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Drug Alcohol Depend. 2014 Jun 1;139:18-25. doi: 10.1016/j.drugalcdep.2014.02.702. Epub 2014 Mar 12.

Time to relapse following treatment for methamphetamine use: a long-term perspective on patterns and predictors.

Author information

1
Integrated Substance Abuse Programs, Department of Biobehavioral Sciences, David Geffen School of Medicine, University of California, Los Angeles, 11075 Santa Monica Blvd., Suite 100, Los Angeles, CA 90025, United States; School of Nursing, University of California, Los Angeles, Factor 5-151, 700 Tiverton Ave., Los Angeles, CA 90095, United States. Electronic address: lbrecht@ucla.edu.
2
Integrated Substance Abuse Programs, Department of Biobehavioral Sciences, David Geffen School of Medicine, University of California, Los Angeles, 11075 Santa Monica Blvd., Suite 100, Los Angeles, CA 90025, United States.

Abstract

INTRODUCTION:

This paper describes methamphetamine (MA) use patterns, specifically the duration of continuing abstinence ("time to relapse") for periods averaging 5 years post-discharge from treatment for MA use, and the relationship with selected user and treatment characteristics.

METHODS:

A sample of 350 treatment admissions from a large county substance use disorder (SUD) treatment system was randomly selected (within gender, race/ethnicity, treatment modality strata). Retrospective self-report data are from natural history interviews (NHI) conducted approximately 3 years after treatment and a follow-up of 2-3 years later. Relapse is defined as any use of MA with time as the number of months of continuous MA abstinence after treatment discharge until relapse. This outcome was constructed from a monthly MA use timeline using NHI data. A Cox model was used to examine time to relapse and predictors.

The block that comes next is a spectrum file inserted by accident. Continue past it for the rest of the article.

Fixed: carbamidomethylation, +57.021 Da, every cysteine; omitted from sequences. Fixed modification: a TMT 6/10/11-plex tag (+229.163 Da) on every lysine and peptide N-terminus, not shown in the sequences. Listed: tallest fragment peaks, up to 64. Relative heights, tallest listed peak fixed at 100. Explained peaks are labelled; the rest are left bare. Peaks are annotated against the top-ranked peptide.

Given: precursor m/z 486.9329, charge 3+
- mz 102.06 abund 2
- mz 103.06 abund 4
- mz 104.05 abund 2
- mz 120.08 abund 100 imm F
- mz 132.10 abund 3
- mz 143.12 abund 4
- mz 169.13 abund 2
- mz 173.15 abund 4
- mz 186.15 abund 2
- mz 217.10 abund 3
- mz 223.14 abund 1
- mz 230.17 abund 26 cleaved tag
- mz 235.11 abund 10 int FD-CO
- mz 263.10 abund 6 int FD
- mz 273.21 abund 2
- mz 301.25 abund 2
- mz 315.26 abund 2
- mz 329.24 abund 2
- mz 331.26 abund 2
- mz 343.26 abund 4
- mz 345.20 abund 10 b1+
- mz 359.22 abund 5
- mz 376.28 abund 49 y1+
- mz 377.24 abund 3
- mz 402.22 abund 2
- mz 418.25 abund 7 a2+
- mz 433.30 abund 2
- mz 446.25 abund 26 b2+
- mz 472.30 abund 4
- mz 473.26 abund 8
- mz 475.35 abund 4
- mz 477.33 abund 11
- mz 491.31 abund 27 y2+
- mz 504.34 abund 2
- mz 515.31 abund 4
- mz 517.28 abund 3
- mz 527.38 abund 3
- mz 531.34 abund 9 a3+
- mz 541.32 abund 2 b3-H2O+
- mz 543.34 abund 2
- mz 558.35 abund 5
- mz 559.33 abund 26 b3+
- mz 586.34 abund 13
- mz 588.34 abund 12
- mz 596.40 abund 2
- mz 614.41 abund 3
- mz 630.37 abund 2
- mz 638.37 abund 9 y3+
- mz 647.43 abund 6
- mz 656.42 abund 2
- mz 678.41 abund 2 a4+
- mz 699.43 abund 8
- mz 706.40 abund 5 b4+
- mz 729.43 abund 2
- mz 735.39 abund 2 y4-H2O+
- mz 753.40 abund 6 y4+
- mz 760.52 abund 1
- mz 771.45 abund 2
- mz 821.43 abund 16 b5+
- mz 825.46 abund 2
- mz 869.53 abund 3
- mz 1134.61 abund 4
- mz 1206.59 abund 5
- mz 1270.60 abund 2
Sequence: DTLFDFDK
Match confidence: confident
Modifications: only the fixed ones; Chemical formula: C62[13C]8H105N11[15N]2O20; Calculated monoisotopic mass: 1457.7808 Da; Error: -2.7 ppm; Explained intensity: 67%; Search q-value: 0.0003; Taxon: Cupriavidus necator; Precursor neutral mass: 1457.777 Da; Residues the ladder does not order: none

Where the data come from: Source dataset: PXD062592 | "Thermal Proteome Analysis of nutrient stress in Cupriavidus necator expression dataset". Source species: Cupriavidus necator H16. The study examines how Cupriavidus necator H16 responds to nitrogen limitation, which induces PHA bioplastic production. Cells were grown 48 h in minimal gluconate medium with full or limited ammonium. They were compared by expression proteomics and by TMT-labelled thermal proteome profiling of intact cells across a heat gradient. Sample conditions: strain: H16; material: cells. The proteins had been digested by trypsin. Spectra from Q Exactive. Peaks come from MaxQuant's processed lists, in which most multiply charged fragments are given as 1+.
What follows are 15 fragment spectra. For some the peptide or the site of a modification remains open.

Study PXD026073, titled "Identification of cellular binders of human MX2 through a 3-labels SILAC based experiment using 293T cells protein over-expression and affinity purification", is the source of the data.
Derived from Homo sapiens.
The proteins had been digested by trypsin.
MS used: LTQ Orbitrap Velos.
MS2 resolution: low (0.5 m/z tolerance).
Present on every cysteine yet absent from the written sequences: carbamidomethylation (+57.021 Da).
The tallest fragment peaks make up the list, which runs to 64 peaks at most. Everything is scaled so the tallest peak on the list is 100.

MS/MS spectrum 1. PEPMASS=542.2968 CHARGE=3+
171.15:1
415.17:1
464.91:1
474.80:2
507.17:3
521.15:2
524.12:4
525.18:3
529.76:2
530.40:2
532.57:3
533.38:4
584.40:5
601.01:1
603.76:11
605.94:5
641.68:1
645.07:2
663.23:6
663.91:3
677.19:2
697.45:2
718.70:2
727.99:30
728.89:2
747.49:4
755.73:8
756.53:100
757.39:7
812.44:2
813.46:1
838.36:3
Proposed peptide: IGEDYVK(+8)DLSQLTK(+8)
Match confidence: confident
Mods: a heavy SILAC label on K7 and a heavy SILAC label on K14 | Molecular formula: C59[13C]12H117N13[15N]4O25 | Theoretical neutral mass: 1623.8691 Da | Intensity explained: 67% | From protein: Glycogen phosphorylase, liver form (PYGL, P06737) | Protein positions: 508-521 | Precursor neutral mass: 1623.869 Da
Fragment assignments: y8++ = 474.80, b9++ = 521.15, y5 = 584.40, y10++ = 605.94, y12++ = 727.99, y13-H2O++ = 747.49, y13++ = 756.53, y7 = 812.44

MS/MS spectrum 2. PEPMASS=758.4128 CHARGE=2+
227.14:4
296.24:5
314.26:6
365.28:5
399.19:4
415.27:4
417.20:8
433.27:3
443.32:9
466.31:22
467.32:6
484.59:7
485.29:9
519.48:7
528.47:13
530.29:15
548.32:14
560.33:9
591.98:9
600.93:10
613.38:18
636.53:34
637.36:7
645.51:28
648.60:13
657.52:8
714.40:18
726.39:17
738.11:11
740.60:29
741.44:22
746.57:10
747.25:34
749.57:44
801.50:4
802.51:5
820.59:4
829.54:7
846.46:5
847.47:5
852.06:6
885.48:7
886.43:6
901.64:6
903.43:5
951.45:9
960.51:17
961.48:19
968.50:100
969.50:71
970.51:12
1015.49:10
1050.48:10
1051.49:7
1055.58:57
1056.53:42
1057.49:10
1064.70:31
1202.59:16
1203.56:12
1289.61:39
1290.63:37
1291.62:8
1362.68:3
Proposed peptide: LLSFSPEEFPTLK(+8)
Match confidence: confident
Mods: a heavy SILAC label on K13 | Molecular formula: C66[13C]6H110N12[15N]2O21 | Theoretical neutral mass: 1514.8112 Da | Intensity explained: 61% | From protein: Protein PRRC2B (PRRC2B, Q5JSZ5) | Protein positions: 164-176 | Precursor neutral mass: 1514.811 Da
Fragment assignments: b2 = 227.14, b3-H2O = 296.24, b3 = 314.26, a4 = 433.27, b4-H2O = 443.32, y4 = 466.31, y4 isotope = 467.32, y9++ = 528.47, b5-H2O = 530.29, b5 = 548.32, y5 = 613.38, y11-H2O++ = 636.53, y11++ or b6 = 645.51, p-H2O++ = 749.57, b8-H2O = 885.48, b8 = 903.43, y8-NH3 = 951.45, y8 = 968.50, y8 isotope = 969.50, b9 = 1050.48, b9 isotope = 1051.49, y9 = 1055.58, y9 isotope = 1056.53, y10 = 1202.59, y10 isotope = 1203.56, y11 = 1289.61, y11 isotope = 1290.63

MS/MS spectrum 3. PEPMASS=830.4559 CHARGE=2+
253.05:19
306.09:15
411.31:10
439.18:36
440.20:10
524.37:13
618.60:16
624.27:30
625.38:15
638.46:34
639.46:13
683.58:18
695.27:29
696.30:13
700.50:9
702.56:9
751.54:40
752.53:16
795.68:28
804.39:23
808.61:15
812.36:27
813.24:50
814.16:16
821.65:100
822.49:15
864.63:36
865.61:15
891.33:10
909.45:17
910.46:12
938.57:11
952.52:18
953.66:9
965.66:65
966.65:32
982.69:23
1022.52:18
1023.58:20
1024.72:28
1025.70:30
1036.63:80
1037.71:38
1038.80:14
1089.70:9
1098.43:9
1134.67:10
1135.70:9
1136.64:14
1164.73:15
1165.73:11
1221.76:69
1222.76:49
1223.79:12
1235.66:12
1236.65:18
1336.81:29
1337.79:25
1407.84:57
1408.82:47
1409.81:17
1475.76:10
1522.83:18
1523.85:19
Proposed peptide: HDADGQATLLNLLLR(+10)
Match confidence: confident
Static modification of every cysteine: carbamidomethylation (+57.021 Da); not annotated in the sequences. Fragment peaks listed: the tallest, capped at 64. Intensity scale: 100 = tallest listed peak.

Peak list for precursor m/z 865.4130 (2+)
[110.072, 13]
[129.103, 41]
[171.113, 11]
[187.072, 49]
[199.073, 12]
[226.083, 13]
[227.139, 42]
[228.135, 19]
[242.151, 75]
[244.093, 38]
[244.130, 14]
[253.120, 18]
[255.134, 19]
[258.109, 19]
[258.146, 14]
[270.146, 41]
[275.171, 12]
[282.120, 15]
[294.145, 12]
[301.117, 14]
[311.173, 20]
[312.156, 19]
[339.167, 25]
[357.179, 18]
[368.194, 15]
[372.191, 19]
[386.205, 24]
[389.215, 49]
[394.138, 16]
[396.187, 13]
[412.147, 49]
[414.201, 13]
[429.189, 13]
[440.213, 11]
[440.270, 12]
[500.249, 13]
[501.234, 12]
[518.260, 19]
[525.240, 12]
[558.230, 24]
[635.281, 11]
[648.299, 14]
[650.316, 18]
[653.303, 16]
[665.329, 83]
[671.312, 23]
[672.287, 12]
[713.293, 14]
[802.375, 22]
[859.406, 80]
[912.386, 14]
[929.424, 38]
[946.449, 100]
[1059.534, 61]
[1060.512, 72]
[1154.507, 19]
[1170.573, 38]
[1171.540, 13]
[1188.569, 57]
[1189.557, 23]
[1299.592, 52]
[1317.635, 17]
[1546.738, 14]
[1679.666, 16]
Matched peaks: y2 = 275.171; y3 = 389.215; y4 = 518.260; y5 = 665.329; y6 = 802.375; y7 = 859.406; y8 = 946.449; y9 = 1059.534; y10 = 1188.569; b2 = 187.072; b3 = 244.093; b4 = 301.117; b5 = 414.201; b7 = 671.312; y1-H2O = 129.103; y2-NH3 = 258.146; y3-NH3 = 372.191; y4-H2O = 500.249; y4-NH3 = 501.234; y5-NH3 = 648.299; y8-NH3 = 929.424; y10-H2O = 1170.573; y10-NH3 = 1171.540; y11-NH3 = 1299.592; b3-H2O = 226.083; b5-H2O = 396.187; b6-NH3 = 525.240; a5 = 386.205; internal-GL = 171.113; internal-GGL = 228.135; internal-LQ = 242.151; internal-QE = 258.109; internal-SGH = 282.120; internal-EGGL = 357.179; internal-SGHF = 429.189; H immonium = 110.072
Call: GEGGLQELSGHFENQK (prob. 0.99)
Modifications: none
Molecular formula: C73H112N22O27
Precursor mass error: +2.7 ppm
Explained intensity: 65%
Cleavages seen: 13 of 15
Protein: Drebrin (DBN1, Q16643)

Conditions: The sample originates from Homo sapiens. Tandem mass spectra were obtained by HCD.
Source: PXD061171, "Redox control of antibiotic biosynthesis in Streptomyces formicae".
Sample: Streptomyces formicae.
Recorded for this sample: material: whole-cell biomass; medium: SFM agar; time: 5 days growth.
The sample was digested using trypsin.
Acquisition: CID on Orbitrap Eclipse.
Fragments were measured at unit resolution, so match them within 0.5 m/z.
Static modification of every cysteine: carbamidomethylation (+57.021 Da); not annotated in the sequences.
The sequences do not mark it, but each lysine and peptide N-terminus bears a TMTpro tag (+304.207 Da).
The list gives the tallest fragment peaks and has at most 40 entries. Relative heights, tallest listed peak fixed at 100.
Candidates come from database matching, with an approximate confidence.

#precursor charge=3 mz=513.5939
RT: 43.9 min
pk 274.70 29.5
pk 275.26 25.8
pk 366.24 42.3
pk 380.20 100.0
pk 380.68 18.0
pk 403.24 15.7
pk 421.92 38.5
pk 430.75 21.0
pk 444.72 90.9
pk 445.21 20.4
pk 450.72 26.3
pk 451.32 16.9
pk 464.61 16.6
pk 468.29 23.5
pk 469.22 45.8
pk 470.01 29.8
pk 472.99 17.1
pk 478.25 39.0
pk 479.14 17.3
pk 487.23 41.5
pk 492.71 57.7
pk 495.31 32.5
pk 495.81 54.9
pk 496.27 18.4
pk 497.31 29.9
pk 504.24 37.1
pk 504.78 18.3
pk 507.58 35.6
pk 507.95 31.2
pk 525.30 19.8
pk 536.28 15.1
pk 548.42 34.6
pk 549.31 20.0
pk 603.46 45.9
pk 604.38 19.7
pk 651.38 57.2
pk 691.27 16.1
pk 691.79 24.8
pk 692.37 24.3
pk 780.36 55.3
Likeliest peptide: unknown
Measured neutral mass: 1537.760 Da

RESULTS:

Sixty-one percent of the sample relapsed to MA use within 1 year after treatment discharge and 14% during years 2-5. Significant protective factors predicting longer time to relapse included having experienced serious MA-related psychiatric/behavioral problems (hazard ratio [HR]=0.75, p=0.027), longer duration of the index treatment episode (HR=0.93, p=0.001), and participating in self-help or other treatment during the post-treatment abstinence period (HR=0.29, p<0.001); risk factors for shorter time to relapse included having a parent with alcohol and/or drug use problems (HR=1.35, p=0.020) and involvement in MA sales (HR=1.48, p=0.002).

CONCLUSIONS:

Results contribute a long-term perspective on patterns of MA use following treatment and support a need for early post-treatment and long-term continuing care and relapse-prevention services.

KEYWORDS:

Continuing abstinence; Cox regression; Long-term follow-up; Methamphetamine; Natural history interview; Relapse

PMID:
24685563
PMCID:
PMC4550209
DOI:
10.1016/j.drugalcdep.2014.02.702
[Indexed for MEDLINE]
Free PMC Article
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